Rounding the northern tip, we had rather hoped to be in more shelter on the east side, but the wind had changed and was now more from the south or southeast. We had the tide with us, but the wind against us, which made for almost ten kilometres of rather hard work into a big head sea. We started by hiding behind each small headland to reduce the wind, then going full-on into the wind to reach the comparative shelter of the next bay. We eventually concluded that this was probably costing us more time and energy than just staying further offshore where the headlands didn’t concentrate the wind, so plugged on south out in the weather. I confess I rather enjoyed this, with lots of adrenaline as we crashed over each oncoming wave. Towards the end, the tide rushes through Caol Rona and out into the Inner Sound over shallows, making for some very steep waves. I set off to make short hops across the race while the others stayed a bit further out in calmer waters. It was rather fine paddling, but I was getting a lot wetter and colder than I really realised, and when we met up again to find a camp in a small bay tucked in the shelter of Rubha Ard Ghlaisen, I found that I was very chilled and had to get a tent up and get changed in some haste whilst I was still capable. We’d had a long and quite hard day, but a brew and hot food put some of the energy back
The tree wasn’t in the way when the tide was out!
Sunday proved brighter, though still windy, as we wrestled with a large branch which, at this state of the tide, was very much blocking our narrow put-in. We now made much better progress down the east side of Raasay, trying to catch up with the others. We stopped for a brew and a look round at Brochel, a nice bay with a castle which, we later learned, was where the others had camped, finding huge amounts of firewood. Continuing south, the scenery is tremendous, with the great crags of Druim an Aonaich towering above patchy woodland, and some huge fallen boulders in the sea. The rock is a sort of limestone, giving the crags an impressive Pyrenean appearance, and the fallen boulders were fretted by solution in the sea – watch out for some very sharp corners. A small bay here provided my second otter sighting of the trip.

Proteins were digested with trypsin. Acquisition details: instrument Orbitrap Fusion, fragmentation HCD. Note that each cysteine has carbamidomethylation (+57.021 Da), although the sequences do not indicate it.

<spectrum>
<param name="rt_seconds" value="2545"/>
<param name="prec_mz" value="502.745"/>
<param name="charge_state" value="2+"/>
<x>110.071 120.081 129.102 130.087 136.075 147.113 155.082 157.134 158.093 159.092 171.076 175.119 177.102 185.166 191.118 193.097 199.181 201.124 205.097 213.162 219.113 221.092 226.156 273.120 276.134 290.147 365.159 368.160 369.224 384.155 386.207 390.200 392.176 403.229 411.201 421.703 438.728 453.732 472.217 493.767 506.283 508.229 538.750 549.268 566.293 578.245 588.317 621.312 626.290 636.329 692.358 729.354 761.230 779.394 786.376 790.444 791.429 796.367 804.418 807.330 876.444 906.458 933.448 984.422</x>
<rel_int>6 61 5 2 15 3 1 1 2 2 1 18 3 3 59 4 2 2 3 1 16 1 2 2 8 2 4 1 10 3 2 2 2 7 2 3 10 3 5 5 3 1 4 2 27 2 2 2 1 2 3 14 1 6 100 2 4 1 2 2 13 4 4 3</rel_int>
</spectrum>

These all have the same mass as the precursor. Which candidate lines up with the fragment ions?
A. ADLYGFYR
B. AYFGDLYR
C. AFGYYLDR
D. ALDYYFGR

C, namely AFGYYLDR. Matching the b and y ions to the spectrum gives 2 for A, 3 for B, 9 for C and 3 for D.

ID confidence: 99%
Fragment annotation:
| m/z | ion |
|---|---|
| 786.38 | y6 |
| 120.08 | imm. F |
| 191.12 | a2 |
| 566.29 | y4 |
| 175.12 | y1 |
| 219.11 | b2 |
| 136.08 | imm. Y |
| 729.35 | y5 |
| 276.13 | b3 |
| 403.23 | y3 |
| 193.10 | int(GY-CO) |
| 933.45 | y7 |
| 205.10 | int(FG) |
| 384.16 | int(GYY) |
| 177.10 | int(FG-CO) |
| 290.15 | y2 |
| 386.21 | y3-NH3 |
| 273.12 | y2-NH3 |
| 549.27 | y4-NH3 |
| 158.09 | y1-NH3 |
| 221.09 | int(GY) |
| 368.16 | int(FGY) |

Limestone boulders on the east side
As we headed down the Sound, a large waterfall came into view ahead, with its column of water being liberally sprayed about by the still gusty wind. This became more impressive the closer we got and, as if we hadn’t got wet enough yesterday, Richard felt the need to test his gear by paddling right underneath.
Soon after this, I was nearly capsized by a Golden Eagle. Leaning right back in the cockpit to watch as it soared over me, I was caught by a sudden gust of wind in a not-very-athletic position for doing a rapid brace. That’ll teach me to concentrate on the job in hand !
Not much further south, we came upon the others all hauled out on a very rocky strand. They had determined that round the next headland the wind was much stronger and were having lunch while considering the plan of action. It didn’t seem to be getting any stronger, and the best idea seemed to be to get a bit further so we could reach the road again. If the weather was too awful tomorrow, someone could walk out and bring a car across on the ferry to get everyone back to Skye. After a bit more paddling the main group started to look for somewhere to camp, now in drizzle. A splinter group decided that this looked a miserable place to stay overnight and that conditions weren’t really too bad. A bit of negotiation found Jennie a place in a tent here, whilst Richard, Gareth and myself decided to carry on paddling across Caol Mòr to Scalpay. This was about half an hour of steady paddling with a beam wind and sea, but not too rough, so we maintained a tight group and were over to the slightly more sheltered Sound of Scalpay quicker than we’d expected. From here, the wind was less against us, with only the entrance of Loch Ainort giving us another short stretch of rough water before we made it back to the cars.
Heavy squall blows over the hills on Skye
The great benefit of the extra paddling was a night in the pub, and also meant that if the others decided not to paddle, only one had to walk out to be able to get enough cars to cross on the ferry. As it happened, the weather was a little calmer on the Monday morning, so the main group paddled across with no real difficulty, ready for the long journey home.
Crossing back from Raasay in better conditions